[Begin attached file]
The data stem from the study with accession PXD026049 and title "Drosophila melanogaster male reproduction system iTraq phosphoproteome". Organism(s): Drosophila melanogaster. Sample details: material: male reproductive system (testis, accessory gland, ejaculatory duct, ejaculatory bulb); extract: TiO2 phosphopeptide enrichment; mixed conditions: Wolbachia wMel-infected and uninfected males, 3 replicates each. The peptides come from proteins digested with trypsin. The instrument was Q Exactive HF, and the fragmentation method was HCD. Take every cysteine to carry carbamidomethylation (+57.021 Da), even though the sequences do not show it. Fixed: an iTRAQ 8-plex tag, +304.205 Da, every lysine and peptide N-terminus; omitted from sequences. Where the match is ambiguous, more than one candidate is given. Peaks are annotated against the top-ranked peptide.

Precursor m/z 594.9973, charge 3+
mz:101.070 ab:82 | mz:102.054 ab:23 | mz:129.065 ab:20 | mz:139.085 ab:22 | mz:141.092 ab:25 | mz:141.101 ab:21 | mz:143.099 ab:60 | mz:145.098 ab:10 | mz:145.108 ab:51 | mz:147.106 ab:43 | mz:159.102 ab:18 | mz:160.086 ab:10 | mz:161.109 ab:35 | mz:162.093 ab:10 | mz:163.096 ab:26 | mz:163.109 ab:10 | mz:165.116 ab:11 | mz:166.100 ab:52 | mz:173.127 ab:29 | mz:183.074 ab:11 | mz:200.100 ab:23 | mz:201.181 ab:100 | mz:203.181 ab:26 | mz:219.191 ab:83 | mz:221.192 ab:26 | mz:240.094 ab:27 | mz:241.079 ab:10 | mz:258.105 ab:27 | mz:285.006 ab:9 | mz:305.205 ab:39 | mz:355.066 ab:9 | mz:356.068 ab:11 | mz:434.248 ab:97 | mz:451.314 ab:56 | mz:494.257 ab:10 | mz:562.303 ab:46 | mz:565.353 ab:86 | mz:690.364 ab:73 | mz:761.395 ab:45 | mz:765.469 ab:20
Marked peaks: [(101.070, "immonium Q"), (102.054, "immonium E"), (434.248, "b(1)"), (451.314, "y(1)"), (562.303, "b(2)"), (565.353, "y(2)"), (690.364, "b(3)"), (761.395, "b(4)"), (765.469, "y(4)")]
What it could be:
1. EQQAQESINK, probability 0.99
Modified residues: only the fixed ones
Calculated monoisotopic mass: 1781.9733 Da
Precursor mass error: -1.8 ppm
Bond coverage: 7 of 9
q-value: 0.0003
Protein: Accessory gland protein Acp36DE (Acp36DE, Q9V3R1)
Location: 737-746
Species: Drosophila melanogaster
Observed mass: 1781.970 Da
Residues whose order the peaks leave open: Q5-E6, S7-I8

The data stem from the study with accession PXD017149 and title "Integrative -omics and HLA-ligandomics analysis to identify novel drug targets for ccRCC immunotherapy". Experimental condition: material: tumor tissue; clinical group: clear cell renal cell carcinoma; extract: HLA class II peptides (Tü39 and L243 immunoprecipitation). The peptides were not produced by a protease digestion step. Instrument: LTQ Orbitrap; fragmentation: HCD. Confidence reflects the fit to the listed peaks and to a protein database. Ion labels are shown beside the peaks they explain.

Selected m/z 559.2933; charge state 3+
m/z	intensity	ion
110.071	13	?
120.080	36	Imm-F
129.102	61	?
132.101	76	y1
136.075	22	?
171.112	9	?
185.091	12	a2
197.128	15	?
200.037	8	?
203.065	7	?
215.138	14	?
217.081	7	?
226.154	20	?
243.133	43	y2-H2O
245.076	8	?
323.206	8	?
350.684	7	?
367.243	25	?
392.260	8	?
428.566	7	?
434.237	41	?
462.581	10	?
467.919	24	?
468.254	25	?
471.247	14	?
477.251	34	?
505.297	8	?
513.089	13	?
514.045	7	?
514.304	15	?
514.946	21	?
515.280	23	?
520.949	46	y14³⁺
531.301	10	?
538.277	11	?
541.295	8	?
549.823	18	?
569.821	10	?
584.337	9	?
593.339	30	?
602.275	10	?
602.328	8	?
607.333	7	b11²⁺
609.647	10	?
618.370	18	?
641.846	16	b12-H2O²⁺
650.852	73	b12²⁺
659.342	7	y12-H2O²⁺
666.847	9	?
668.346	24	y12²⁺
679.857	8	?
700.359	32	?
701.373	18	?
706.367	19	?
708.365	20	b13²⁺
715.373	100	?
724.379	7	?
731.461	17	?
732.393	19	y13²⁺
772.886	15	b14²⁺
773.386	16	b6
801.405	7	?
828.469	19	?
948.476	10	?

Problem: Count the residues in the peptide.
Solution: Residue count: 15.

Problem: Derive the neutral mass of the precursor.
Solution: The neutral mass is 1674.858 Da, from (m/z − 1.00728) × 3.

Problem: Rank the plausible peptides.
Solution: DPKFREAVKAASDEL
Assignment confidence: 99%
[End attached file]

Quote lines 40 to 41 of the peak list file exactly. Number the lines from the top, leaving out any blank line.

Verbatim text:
434.237	41	?
462.581	10	?